1. Measuring with different types of thermometer and determining the boiling and melting points of common liquids.

2. Linear expansion of solids ―bimetallic stripes and thermostats.

3. Volume expansion of common liquids ― water, and alcohol.

4. Thermal expansion of gases, Charles laws and investigations on pressure –temperature change.

5. Studying heat change, the calorimeter and designing calorimeters.

6. Change of state ―melting, vaporization, solidification and molecular nature of solids, liquids and gases.

The experimental intact class consisted of 22 students who were provided with video recorded C.Ds of students doing the same science activity which they were allowed to watch in whole class session and individually before commencing the activity. Each DVD/CD is distributed to the students one week before the activity is carried out. This is to enable adequate viewing. The control group studied the same concepts and carried out the same activities through teacher prepared handout/manual fortified with drawing of the experimental procedures. The control group consisted of 18 students. The assignment of the experimental and control intact class was by ballot. The control group subjects received the manuals one week ahead of the commencement of the treatment. The CDs and DVDs were prepared from the recorded Lab sessions of the 2012 academic year. During the activities, there was ample opportunity for students to interact with themselves and with the teacher and lab assistants.

Thus a total of 40 students in SS2 participated in the study which lasted for seven weeks. The first week of the seven weeks was used for general orientation and explanation of the goals of the study while the seventh week was devoted to administration of test of attitude towards science, manipulative skill/dexterity and achievement in science.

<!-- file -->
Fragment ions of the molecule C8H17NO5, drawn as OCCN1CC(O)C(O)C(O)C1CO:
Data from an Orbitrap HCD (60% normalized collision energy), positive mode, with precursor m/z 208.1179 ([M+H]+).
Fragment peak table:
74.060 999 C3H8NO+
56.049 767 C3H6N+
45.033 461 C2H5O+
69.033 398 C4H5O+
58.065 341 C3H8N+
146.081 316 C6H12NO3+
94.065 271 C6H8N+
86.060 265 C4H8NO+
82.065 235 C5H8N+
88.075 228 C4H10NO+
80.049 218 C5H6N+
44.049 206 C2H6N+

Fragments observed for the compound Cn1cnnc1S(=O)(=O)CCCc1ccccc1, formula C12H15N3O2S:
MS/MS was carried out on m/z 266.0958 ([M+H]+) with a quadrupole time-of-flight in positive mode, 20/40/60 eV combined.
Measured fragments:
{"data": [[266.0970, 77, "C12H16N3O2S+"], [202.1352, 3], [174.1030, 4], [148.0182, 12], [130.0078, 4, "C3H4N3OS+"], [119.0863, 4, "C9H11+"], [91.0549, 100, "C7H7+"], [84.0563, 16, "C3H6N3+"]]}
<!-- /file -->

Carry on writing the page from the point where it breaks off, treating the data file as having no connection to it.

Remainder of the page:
The attitude test consisted of a 29 item 4- point linker instrument made up of 17 positively worded and 12 negatively worded items. Each item was scored from 1 to 4 points (i.e. Not Agree (NA), Not sure (NS), Agree (A) and Strongly Agree (SA)) but negatively worded items were scored in the reverse order. The reliability coefficient of the instrument was found by Combach alpha to be 0.71.The manipulative skill instrument consists of 17 items in four categories - handling materials and equipment, setting up experiment, Accuracy of readings and recordings and cleanliness of work bench and time management/utilization. Subjects’ performances in these categories were rated by the researcher and the research assistant during each of the five practical sessions for the five weeks of treatment. The test of manipulative skill consists of four subsets and each subset was rated on a four point scale of very high, high, low and very low. Student in the experimental group were usually given enough opportunity to watch the recordings before engaging in the activity while the control group were also given ample time with their manual before the activities. The test of manipulative skill and test of achievement in science were found by Kudder Richardson 21 to be 0.68 and 0.81 respectively.

4. Discussion

The result of the study is shown in Table 1 below.

Table 1. Frequency and mean of Experimental and control 1 group scores in three measures during the activities

From Table 1 above showed that the difference between the experimental and control groups on attitude towards science (tcal.= 0043, df=38) at 0.5 alpha level is not significant. This means that attitude towards science of the experimental and control groups did not differ significantly. Thus hypothesis 1 which stated that there is no significant difference in the attitude towards science of subjects who studied specific concepts through audio visual supported classroom activities and those who did not was retained. The two groups were similar and any difference observed is attributable to chance and not large enough to be significant.